Humanity Divided: Confronting Inequality in Developing Countries
This report revisits the theoretical concepts of inequalities including their measurements, analyzes their global trends, presents the policy makers’ perception of inequalities in 15 countries and identifies various policy options in combating this major development challenge of our time.
The report makes the basic point that in spite of the impressive progress humanity has made on many fronts over the decades, it still remains deeply divided. In that context, it is intended to help development actors, citizens, and policy makers contribute to global dialogues and initiate conversations in their own countries about the drivers and extent of inequalities, their impact, and the ways in which they can be curbed.
This report was prepared by the Poverty Practice in the Bureau for Development Policy, UNDP.
- On average—and taking into account population size—income inequality increased by 11 percent in developing countries between 1990 and 2010.
- A significant majority of households in developing countries—more than 75 percent of the population—are living today in societies where income is more unequally distributed than it was in the 1990s.
- Evidence shows that, beyond a certain threshold, inequality harms growth and poverty reduction, the quality of relations in the public and political spheres of life and individuals’ sense of fulfilment and self-worth.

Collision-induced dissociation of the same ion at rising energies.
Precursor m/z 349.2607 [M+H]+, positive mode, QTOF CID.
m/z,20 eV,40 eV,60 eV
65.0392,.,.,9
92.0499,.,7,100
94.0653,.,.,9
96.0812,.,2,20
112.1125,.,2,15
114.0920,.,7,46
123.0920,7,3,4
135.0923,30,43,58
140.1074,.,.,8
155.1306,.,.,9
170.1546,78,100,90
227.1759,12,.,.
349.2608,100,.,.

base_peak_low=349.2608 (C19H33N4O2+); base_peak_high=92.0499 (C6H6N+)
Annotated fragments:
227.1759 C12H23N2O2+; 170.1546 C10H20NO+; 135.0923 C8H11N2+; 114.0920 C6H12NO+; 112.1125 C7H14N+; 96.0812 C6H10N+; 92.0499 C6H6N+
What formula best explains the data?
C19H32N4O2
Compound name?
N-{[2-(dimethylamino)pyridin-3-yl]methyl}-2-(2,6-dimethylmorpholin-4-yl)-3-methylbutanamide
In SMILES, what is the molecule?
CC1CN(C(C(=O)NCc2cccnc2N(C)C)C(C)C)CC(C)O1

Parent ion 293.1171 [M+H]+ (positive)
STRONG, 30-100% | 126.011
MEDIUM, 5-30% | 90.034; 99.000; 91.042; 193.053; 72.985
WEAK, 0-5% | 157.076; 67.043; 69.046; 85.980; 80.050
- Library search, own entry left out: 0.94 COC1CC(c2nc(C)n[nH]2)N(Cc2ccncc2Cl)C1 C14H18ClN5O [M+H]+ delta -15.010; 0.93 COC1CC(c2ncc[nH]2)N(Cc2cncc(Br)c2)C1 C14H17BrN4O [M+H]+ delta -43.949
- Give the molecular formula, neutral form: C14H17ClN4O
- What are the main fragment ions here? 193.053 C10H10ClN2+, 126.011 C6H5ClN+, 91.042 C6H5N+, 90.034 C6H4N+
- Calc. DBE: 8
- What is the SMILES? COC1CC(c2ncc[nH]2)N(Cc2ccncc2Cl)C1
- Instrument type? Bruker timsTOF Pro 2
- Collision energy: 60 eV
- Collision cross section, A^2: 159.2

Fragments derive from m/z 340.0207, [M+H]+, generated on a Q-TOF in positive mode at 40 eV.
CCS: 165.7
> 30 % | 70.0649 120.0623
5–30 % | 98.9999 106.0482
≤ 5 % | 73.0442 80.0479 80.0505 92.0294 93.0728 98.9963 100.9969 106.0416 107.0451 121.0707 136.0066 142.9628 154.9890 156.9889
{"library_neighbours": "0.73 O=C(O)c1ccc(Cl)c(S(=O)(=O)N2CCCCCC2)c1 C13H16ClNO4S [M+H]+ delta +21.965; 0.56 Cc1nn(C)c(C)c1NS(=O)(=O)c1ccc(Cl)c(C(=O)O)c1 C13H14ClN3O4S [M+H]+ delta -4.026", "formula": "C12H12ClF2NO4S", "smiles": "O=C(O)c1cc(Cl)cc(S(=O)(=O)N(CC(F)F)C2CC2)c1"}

- There is nothing inevitable about growing income inequality; several countries managed to contain or reduce income inequality while achieving strong growth performance.
- Evidence shows that greater income inequality between households is systematically associated with greater inequality in non-income outcomes.
- Inequality cannot be effectively confronted unless the inextricable links between inequality of outcomes and inequality of opportunities are taken into account.
- In a global survey conducted in preparation for this report, policy makers from around the world acknowledged that inequality in their countries is generally high and potentially a threat to long-term social and economic development.
- Redistribution remains very important to inequality reduction; however, a shift is needed towards more inclusive growth patterns in order to sustainably reduce inequality.
- Reducing inequality requires addressing inequality-reproducing cultural norms and strengthening the political agency of disadvantaged groups.
- Evidence from developing countries shows that children in the lowest wealth quintile are still up to three times more likely to die before their fifth birthday than children in the richest quintiles.
- Social protection has been significantly extended globally, yet persons with disabilities are up to five times more likely than average to incur catastrophic health expenditures.
- Despite overall declines in maternal mortality in the majority of developing countries, women in rural areas are still up to three times more likely to die while giving birth than women living in urban centers.
Browse the publication online
- Chapter 1: Inequality of what? Inequality between whom?
- Chapter 2: Why does national inequality matter?
- Chapter 3: Income inequality
- Chapter 4: Education, health and nutrition disparities
- Chapter 5: Gender inequality
- Chapter 6: Perceptions of inequality: perspectives of national policy makers
- Chapter 7: A policy framework for addressing inequality in developing countries
- 08 Mar 2015:Helen Clark: Statement on International Women's Day
- 24 Feb 2015:Helen Clark: Speech at the Operational Activities Segment of ECOSOC – Annual Dialogue with Executive Heads
- 27 Nov 2014:UNDP report calls for prudent management of extractive wealth to ensure improved human development